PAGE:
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Longewala being replicated in Delhi’s poll theatre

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The old cliché goes something like this — the battle lines are drawn. Talking of battle grounds, the upcoming Delhi assembly elections reminds SIDHARTH MISHRA of the Battle of Longewala in the western theatre during the 1971 war, when an infantry company demolished the campaign of a mechanised  infantry brigade. Battle of Longewala was later made into a famous film, Border, which the capital identifies with the human catastrophe its maiden show witnessed at Uphaar theatre.
Coming back to the poll campaign, as of now Arvind Kejriwal finds himself perfectly fitting in the role of Major Kuldeep Singh Chandpuri, the brave company commander of 23 Punjab Regiment, “who ensured that all his assets were correctly employed, and made the most use of his strong defensive position, and weaknesses created by errors in enemy tactics.” 

On the other hand the BJP leadership’s performance so far has been comparable to the Pakistani commanders who launched with “little or no route reconnaissance, with their campaign bogged in terrain not suitable for the movement of armoured vehicles.”
The change in the complexion of the BJP state unit just ahead of the nomination of poll papers underlines the state of nervousness which has come to grip the ruling party.  This edginess cast its shadow at the 11 Ashoka Road headquarters of the saffron party after the Prime Minister Narendra Modi failed at his January 10 rally at the Ramlila Grounds to generate the kind of enthusiasm among the voters and the cadres that he is generally accustomed to.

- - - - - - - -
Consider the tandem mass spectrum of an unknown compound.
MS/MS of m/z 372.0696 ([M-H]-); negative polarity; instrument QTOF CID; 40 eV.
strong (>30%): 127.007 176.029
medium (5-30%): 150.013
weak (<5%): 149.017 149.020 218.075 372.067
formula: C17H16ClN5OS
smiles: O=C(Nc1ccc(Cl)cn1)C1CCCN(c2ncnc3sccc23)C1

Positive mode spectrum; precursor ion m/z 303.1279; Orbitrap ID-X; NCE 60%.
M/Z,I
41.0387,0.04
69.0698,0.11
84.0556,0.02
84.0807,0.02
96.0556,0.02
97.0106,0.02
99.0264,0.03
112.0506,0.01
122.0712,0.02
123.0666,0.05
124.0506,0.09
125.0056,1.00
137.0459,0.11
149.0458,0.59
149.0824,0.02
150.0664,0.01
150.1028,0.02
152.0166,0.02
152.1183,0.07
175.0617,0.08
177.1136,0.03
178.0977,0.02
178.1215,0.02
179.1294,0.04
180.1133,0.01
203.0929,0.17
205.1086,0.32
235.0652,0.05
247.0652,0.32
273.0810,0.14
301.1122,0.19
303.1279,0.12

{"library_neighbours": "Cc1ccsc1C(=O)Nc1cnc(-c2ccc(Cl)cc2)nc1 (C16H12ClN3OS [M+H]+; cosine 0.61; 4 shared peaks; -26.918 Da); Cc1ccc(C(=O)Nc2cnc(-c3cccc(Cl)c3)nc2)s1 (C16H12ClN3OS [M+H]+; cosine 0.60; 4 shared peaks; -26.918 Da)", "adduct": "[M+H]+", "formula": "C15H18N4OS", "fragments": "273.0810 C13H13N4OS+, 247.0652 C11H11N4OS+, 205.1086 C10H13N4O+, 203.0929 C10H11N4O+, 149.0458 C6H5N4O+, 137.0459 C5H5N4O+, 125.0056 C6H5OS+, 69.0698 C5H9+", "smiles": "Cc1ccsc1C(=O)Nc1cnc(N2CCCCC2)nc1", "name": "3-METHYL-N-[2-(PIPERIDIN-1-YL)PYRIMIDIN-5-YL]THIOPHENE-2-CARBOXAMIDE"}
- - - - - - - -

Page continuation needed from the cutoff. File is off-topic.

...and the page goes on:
To overcome the ‘crisis’ within, the party’s central leadership went for the surgery which has ended purging it of the loyalists and replacing them with party-hoppers. Deployment of heavyweights alone, borrowed from beyond their cadres and ideology can hardly be to the assistance of the BJP in overcoming the stout challenge thrown by the Aam Aadmi Party. It defies commonsense that how could a cadre-based and ideology driven organization like BJP offer more than 10 percent of the seats, including that of the chief ministerial face Kiran Bedi, to those who have never been part of the parivar (the extended ideological family).
This, however, is not a forecast for the cakewalk of the AAP, as large and old organization are known to pick steam as the campaign progresses whereas smaller bodies lose stamina. In this case the AAP is faced not only with BJP president Amit Shah’s  booth-level management but a new look Congress under a credible Ajay Maken making a concerted effort to regain the lost ground.
Unlike Longewala, Kejriwal’s party also doesn’t have the support of an air force to fallback upon and he would have to manoeuvre with his meager resources. With his ammunition largely being the goodwill among the city’s poor and socially disenfranchised, Kejriwal has quite a battle at hand as Chandpuri too had.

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